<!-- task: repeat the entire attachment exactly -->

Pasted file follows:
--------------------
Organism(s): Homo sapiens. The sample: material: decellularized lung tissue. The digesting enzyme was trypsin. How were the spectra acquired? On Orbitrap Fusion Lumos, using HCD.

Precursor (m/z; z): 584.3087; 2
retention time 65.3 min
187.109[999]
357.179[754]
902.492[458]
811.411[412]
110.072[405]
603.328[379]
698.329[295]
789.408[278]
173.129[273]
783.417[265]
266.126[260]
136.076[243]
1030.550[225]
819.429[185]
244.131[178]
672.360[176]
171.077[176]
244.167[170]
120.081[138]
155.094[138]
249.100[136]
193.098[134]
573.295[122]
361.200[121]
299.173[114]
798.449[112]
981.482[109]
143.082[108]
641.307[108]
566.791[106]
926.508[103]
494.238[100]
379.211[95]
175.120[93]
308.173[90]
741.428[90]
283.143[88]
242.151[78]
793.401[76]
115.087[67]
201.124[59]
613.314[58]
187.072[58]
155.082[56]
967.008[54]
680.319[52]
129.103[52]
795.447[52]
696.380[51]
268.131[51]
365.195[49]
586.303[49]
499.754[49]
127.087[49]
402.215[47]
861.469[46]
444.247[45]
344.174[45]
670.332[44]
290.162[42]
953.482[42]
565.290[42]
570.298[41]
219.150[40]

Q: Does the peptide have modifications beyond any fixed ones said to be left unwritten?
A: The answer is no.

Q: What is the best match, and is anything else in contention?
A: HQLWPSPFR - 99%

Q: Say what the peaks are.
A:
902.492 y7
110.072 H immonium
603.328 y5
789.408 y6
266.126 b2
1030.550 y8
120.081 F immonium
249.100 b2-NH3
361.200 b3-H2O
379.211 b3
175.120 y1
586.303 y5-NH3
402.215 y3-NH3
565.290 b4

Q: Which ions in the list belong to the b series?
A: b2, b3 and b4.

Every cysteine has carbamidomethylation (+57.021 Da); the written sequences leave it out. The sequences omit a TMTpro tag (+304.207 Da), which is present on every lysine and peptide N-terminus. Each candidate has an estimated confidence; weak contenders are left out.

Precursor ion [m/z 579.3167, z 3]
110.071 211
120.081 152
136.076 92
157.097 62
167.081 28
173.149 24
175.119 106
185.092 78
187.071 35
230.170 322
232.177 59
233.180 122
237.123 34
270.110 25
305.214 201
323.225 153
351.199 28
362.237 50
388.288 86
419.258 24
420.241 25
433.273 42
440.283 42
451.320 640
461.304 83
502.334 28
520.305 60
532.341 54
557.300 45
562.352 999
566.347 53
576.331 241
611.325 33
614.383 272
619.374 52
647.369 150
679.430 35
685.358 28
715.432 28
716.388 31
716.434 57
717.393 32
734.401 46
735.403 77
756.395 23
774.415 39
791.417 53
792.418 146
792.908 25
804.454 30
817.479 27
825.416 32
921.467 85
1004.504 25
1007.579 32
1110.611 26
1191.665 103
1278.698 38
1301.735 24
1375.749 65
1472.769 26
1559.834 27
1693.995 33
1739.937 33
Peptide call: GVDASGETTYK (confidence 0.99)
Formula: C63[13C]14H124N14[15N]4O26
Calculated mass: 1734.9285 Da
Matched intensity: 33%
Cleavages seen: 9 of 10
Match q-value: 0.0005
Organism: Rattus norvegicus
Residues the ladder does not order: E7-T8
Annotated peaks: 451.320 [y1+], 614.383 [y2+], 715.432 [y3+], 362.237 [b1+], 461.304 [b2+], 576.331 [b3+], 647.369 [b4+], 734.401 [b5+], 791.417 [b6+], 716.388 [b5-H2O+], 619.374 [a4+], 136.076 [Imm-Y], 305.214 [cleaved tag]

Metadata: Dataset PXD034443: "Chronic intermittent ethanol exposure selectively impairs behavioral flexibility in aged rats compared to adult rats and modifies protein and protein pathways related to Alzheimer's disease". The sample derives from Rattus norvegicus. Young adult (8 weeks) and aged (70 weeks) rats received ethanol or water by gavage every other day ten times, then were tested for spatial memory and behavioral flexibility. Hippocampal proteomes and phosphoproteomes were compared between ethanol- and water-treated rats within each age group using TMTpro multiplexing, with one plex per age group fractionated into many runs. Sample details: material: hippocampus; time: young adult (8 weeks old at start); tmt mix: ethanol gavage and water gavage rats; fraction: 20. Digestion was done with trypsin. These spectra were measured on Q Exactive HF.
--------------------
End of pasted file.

Organism(s): Homo sapiens. The sample: material: decellularized lung tissue. The digesting enzyme was trypsin. How were the spectra acquired? On Orbitrap Fusion Lumos, using HCD.

Precursor (m/z; z): 584.3087; 2
retention time 65.3 min
187.109[999]
357.179[754]
902.492[458]
811.411[412]
110.072[405]
603.328[379]
698.329[295]
789.408[278]
173.129[273]
783.417[265]
266.126[260]
136.076[243]
1030.550[225]
819.429[185]
244.131[178]
672.360[176]
171.077[176]
244.167[170]
120.081[138]
155.094[138]
249.100[136]
193.098[134]
573.295[122]
361.200[121]
299.173[114]
798.449[112]
981.482[109]
143.082[108]
641.307[108]
566.791[106]
926.508[103]
494.238[100]
379.211[95]
175.120[93]
308.173[90]
741.428[90]
283.143[88]
242.151[78]
793.401[76]
115.087[67]
201.124[59]
613.314[58]
187.072[58]
155.082[56]
967.008[54]
680.319[52]
129.103[52]
795.447[52]
696.380[51]
268.131[51]
365.195[49]
586.303[49]
499.754[49]
127.087[49]
402.215[47]
861.469[46]
444.247[45]
344.174[45]
670.332[44]
290.162[42]
953.482[42]
565.290[42]
570.298[41]
219.150[40]

Q: Does the peptide have modifications beyond any fixed ones said to be left unwritten?
A: The answer is no.

Q: What is the best match, and is anything else in contention?
A: HQLWPSPFR - 99%

Q: Say what the peaks are.
A:
902.492 y7
110.072 H immonium
603.328 y5
789.408 y6
266.126 b2
1030.550 y8
120.081 F immonium
249.100 b2-NH3
361.200 b3-H2O
379.211 b3
175.120 y1
586.303 y5-NH3
402.215 y3-NH3
565.290 b4

Q: Which ions in the list belong to the b series?
A: b2, b3 and b4.

Every cysteine has carbamidomethylation (+57.021 Da); the written sequences leave it out. The sequences omit a TMTpro tag (+304.207 Da), which is present on every lysine and peptide N-terminus. Each candidate has an estimated confidence; weak contenders are left out.

Precursor ion [m/z 579.3167, z 3]
110.071 211
120.081 152
136.076 92
157.097 62
167.081 28
173.149 24
175.119 106
185.092 78
187.071 35
230.170 322
232.177 59
233.180 122
237.123 34
270.110 25
305.214 201
323.225 153
351.199 28
362.237 50
388.288 86
419.258 24
420.241 25
433.273 42
440.283 42
451.320 640
461.304 83
502.334 28
520.305 60
532.341 54
557.300 45
562.352 999
566.347 53
576.331 241
611.325 33
614.383 272
619.374 52
647.369 150
679.430 35
685.358 28
715.432 28
716.388 31
716.434 57
717.393 32
734.401 46
735.403 77
756.395 23
774.415 39
791.417 53
792.418 146
792.908 25
804.454 30
817.479 27
825.416 32
921.467 85
1004.504 25
1007.579 32
1110.611 26
1191.665 103
1278.698 38
1301.735 24
1375.749 65
1472.769 26
1559.834 27
1693.995 33
1739.937 33
Peptide call: GVDASGETTYK (confidence 0.99)
Formula: C63[13C]14H124N14[15N]4O26
Calculated mass: 1734.9285 Da
Matched intensity: 33%
Cleavages seen: 9 of 10
Match q-value: 0.0005
Organism: Rattus norvegicus
Residues the ladder does not order: E7-T8
Annotated peaks: 451.320 [y1+], 614.383 [y2+], 715.432 [y3+], 362.237 [b1+], 461.304 [b2+], 576.331 [b3+], 647.369 [b4+], 734.401 [b5+], 791.417 [b6+], 716.388 [b5-H2O+], 619.374 [a4+], 136.076 [Imm-Y], 305.214 [cleaved tag]

Metadata: Dataset PXD034443: "Chronic intermittent ethanol exposure selectively impairs behavioral flexibility in aged rats compared to adult rats and modifies protein and protein pathways related to Alzheimer's disease". The sample derives from Rattus norvegicus. Young adult (8 weeks) and aged (70 weeks) rats received ethanol or water by gavage every other day ten times, then were tested for spatial memory and behavioral flexibility. Hippocampal proteomes and phosphoproteomes were compared between ethanol- and water-treated rats within each age group using TMTpro multiplexing, with one plex per age group fractionated into many runs. Sample details: material: hippocampus; time: young adult (8 weeks old at start); tmt mix: ethanol gavage and water gavage rats; fraction: 20. Digestion was done with trypsin. These spectra were measured on Q Exactive HF.